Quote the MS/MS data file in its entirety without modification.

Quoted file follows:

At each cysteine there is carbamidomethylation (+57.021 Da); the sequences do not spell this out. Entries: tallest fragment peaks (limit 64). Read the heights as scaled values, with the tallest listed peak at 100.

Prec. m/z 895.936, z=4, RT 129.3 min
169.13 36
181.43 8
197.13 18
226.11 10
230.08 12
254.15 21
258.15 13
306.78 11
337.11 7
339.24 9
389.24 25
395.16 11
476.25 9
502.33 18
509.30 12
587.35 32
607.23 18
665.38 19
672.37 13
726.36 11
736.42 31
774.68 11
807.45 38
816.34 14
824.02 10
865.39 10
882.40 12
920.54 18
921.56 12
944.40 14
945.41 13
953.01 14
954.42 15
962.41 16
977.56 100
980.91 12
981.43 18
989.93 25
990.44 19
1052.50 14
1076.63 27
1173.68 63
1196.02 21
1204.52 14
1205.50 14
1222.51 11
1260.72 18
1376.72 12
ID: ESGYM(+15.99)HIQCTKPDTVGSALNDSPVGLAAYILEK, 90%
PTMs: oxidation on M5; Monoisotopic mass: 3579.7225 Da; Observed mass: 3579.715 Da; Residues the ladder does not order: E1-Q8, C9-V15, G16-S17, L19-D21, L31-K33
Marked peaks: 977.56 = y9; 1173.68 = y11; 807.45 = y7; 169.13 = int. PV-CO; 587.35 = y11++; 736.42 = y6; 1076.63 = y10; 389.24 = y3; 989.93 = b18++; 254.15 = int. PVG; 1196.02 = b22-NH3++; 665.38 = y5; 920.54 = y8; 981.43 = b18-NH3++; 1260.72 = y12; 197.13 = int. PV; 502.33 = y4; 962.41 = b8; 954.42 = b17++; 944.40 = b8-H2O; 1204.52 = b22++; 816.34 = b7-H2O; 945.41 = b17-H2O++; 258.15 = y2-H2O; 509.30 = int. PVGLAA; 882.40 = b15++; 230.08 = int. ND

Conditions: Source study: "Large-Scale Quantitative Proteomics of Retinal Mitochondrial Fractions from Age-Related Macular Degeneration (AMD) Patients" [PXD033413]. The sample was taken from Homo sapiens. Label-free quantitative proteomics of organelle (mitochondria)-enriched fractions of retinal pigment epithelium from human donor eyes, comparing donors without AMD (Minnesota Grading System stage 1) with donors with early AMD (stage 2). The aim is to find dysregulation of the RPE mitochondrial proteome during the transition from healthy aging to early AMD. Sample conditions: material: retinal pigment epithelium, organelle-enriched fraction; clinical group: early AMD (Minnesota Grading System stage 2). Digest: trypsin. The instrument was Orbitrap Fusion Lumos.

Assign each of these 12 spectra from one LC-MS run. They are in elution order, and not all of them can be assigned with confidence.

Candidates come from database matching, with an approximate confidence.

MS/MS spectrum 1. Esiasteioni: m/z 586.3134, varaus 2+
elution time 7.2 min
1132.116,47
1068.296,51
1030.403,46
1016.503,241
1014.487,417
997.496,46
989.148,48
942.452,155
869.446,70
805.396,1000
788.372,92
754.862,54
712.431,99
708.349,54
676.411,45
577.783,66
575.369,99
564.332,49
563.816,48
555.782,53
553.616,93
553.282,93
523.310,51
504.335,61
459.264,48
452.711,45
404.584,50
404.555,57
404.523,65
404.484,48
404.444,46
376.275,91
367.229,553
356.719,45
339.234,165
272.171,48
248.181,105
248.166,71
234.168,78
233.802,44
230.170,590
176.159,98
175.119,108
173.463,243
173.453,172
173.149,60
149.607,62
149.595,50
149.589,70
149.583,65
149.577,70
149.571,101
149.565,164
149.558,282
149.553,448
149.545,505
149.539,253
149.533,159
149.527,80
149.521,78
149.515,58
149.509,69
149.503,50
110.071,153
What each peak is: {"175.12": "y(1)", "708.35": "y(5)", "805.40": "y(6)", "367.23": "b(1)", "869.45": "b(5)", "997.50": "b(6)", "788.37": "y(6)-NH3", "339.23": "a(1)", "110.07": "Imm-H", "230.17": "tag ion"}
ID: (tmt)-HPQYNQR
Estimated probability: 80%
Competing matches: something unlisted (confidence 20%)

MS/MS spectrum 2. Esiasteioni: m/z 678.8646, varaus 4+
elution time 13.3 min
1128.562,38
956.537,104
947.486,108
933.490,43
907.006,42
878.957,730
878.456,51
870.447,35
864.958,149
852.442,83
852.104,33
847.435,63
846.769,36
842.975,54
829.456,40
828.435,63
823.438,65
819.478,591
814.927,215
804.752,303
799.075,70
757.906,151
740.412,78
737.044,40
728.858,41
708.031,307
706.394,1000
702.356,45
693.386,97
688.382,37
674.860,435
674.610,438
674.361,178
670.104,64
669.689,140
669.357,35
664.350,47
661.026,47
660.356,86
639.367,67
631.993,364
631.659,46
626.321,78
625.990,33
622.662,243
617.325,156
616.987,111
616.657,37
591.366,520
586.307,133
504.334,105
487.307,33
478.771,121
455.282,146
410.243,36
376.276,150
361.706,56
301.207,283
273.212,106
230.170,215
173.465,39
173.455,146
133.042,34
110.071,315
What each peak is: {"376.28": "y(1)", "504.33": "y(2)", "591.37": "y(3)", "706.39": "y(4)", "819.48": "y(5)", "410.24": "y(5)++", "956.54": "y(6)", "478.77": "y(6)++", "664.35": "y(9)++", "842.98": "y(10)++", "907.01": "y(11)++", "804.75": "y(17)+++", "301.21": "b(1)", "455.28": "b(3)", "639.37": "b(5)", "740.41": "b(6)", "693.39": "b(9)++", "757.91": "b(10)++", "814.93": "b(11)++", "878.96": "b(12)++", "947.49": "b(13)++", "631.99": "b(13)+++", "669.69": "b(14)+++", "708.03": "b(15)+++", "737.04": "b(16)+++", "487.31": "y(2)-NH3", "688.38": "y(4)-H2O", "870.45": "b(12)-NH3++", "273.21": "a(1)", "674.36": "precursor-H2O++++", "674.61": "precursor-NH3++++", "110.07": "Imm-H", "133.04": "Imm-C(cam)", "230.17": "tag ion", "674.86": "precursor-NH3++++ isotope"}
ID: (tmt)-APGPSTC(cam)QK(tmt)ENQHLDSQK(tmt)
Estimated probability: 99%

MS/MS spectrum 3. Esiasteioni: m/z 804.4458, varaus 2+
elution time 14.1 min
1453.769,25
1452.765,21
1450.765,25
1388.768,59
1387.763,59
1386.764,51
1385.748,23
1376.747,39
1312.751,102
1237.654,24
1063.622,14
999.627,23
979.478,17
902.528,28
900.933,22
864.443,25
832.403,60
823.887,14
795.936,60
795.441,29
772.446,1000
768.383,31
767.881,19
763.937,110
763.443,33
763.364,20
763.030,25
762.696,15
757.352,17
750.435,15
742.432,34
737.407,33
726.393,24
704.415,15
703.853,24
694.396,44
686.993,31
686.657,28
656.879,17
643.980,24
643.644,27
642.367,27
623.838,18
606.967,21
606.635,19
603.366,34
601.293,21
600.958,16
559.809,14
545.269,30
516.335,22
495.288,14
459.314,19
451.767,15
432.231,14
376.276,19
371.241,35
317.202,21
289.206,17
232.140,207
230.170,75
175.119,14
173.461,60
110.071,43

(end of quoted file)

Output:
At each cysteine there is carbamidomethylation (+57.021 Da); the sequences do not spell this out. Entries: tallest fragment peaks (limit 64). Read the heights as scaled values, with the tallest listed peak at 100.

Prec. m/z 895.936, z=4, RT 129.3 min
169.13 36
181.43 8
197.13 18
226.11 10
230.08 12
254.15 21
258.15 13
306.78 11
337.11 7
339.24 9
389.24 25
395.16 11
476.25 9
502.33 18
509.30 12
587.35 32
607.23 18
665.38 19
672.37 13
726.36 11
736.42 31
774.68 11
807.45 38
816.34 14
824.02 10
865.39 10
882.40 12
920.54 18
921.56 12
944.40 14
945.41 13
953.01 14
954.42 15
962.41 16
977.56 100
980.91 12
981.43 18
989.93 25
990.44 19
1052.50 14
1076.63 27
1173.68 63
1196.02 21
1204.52 14
1205.50 14
1222.51 11
1260.72 18
1376.72 12
ID: ESGYM(+15.99)HIQCTKPDTVGSALNDSPVGLAAYILEK, 90%
PTMs: oxidation on M5; Monoisotopic mass: 3579.7225 Da; Observed mass: 3579.715 Da; Residues the ladder does not order: E1-Q8, C9-V15, G16-S17, L19-D21, L31-K33
Marked peaks: 977.56 = y9; 1173.68 = y11; 807.45 = y7; 169.13 = int. PV-CO; 587.35 = y11++; 736.42 = y6; 1076.63 = y10; 389.24 = y3; 989.93 = b18++; 254.15 = int. PVG; 1196.02 = b22-NH3++; 665.38 = y5; 920.54 = y8; 981.43 = b18-NH3++; 1260.72 = y12; 197.13 = int. PV; 502.33 = y4; 962.41 = b8; 954.42 = b17++; 944.40 = b8-H2O; 1204.52 = b22++; 816.34 = b7-H2O; 945.41 = b17-H2O++; 258.15 = y2-H2O; 509.30 = int. PVGLAA; 882.40 = b15++; 230.08 = int. ND

Conditions: Source study: "Large-Scale Quantitative Proteomics of Retinal Mitochondrial Fractions from Age-Related Macular Degeneration (AMD) Patients" [PXD033413]. The sample was taken from Homo sapiens. Label-free quantitative proteomics of organelle (mitochondria)-enriched fractions of retinal pigment epithelium from human donor eyes, comparing donors without AMD (Minnesota Grading System stage 1) with donors with early AMD (stage 2). The aim is to find dysregulation of the RPE mitochondrial proteome during the transition from healthy aging to early AMD. Sample conditions: material: retinal pigment epithelium, organelle-enriched fraction; clinical group: early AMD (Minnesota Grading System stage 2). Digest: trypsin. The instrument was Orbitrap Fusion Lumos.

Assign each of these 12 spectra from one LC-MS run. They are in elution order, and not all of them can be assigned with confidence.

Candidates come from database matching, with an approximate confidence.

MS/MS spectrum 1. Esiasteioni: m/z 586.3134, varaus 2+
elution time 7.2 min
1132.116,47
1068.296,51
1030.403,46
1016.503,241
1014.487,417
997.496,46
989.148,48
942.452,155
869.446,70
805.396,1000
788.372,92
754.862,54
712.431,99
708.349,54
676.411,45
577.783,66
575.369,99
564.332,49
563.816,48
555.782,53
553.616,93
553.282,93
523.310,51
504.335,61
459.264,48
452.711,45
404.584,50
404.555,57
404.523,65
404.484,48
404.444,46
376.275,91
367.229,553
356.719,45
339.234,165
272.171,48
248.181,105
248.166,71
234.168,78
233.802,44
230.170,590
176.159,98
175.119,108
173.463,243
173.453,172
173.149,60
149.607,62
149.595,50
149.589,70
149.583,65
149.577,70
149.571,101
149.565,164
149.558,282
149.553,448
149.545,505
149.539,253
149.533,159
149.527,80
149.521,78
149.515,58
149.509,69
149.503,50
110.071,153
What each peak is: {"175.12": "y(1)", "708.35": "y(5)", "805.40": "y(6)", "367.23": "b(1)", "869.45": "b(5)", "997.50": "b(6)", "788.37": "y(6)-NH3", "339.23": "a(1)", "110.07": "Imm-H", "230.17": "tag ion"}
ID: (tmt)-HPQYNQR
Estimated probability: 80%
Competing matches: something unlisted (confidence 20%)

MS/MS spectrum 2. Esiasteioni: m/z 678.8646, varaus 4+
elution time 13.3 min
1128.562,38
956.537,104
947.486,108
933.490,43
907.006,42
878.957,730
878.456,51
870.447,35
864.958,149
852.442,83
852.104,33
847.435,63
846.769,36
842.975,54
829.456,40
828.435,63
823.438,65
819.478,591
814.927,215
804.752,303
799.075,70
757.906,151
740.412,78
737.044,40
728.858,41
708.031,307
706.394,1000
702.356,45
693.386,97
688.382,37
674.860,435
674.610,438
674.361,178
670.104,64
669.689,140
669.357,35
664.350,47
661.026,47
660.356,86
639.367,67
631.993,364
631.659,46
626.321,78
625.990,33
622.662,243
617.325,156
616.987,111
616.657,37
591.366,520
586.307,133
504.334,105
487.307,33
478.771,121
455.282,146
410.243,36
376.276,150
361.706,56
301.207,283
273.212,106
230.170,215
173.465,39
173.455,146
133.042,34
110.071,315
What each peak is: {"376.28": "y(1)", "504.33": "y(2)", "591.37": "y(3)", "706.39": "y(4)", "819.48": "y(5)", "410.24": "y(5)++", "956.54": "y(6)", "478.77": "y(6)++", "664.35": "y(9)++", "842.98": "y(10)++", "907.01": "y(11)++", "804.75": "y(17)+++", "301.21": "b(1)", "455.28": "b(3)", "639.37": "b(5)", "740.41": "b(6)", "693.39": "b(9)++", "757.91": "b(10)++", "814.93": "b(11)++", "878.96": "b(12)++", "947.49": "b(13)++", "631.99": "b(13)+++", "669.69": "b(14)+++", "708.03": "b(15)+++", "737.04": "b(16)+++", "487.31": "y(2)-NH3", "688.38": "y(4)-H2O", "870.45": "b(12)-NH3++", "273.21": "a(1)", "674.36": "precursor-H2O++++", "674.61": "precursor-NH3++++", "110.07": "Imm-H", "133.04": "Imm-C(cam)", "230.17": "tag ion", "674.86": "precursor-NH3++++ isotope"}
ID: (tmt)-APGPSTC(cam)QK(tmt)ENQHLDSQK(tmt)
Estimated probability: 99%

MS/MS spectrum 3. Esiasteioni: m/z 804.4458, varaus 2+
elution time 14.1 min
1453.769,25
1452.765,21
1450.765,25
1388.768,59
1387.763,59
1386.764,51
1385.748,23
1376.747,39
1312.751,102
1237.654,24
1063.622,14
999.627,23
979.478,17
902.528,28
900.933,22
864.443,25
832.403,60
823.887,14
795.936,60
795.441,29
772.446,1000
768.383,31
767.881,19
763.937,110
763.443,33
763.364,20
763.030,25
762.696,15
757.352,17
750.435,15
742.432,34
737.407,33
726.393,24
704.415,15
703.853,24
694.396,44
686.993,31
686.657,28
656.879,17
643.980,24
643.644,27
642.367,27
623.838,18
606.967,21
606.635,19
603.366,34
601.293,21
600.958,16
559.809,14
545.269,30
516.335,22
495.288,14
459.314,19
451.767,15
432.231,14
376.276,19
371.241,35
317.202,21
289.206,17
232.140,207
230.170,75
175.119,14
173.461,60
110.071,43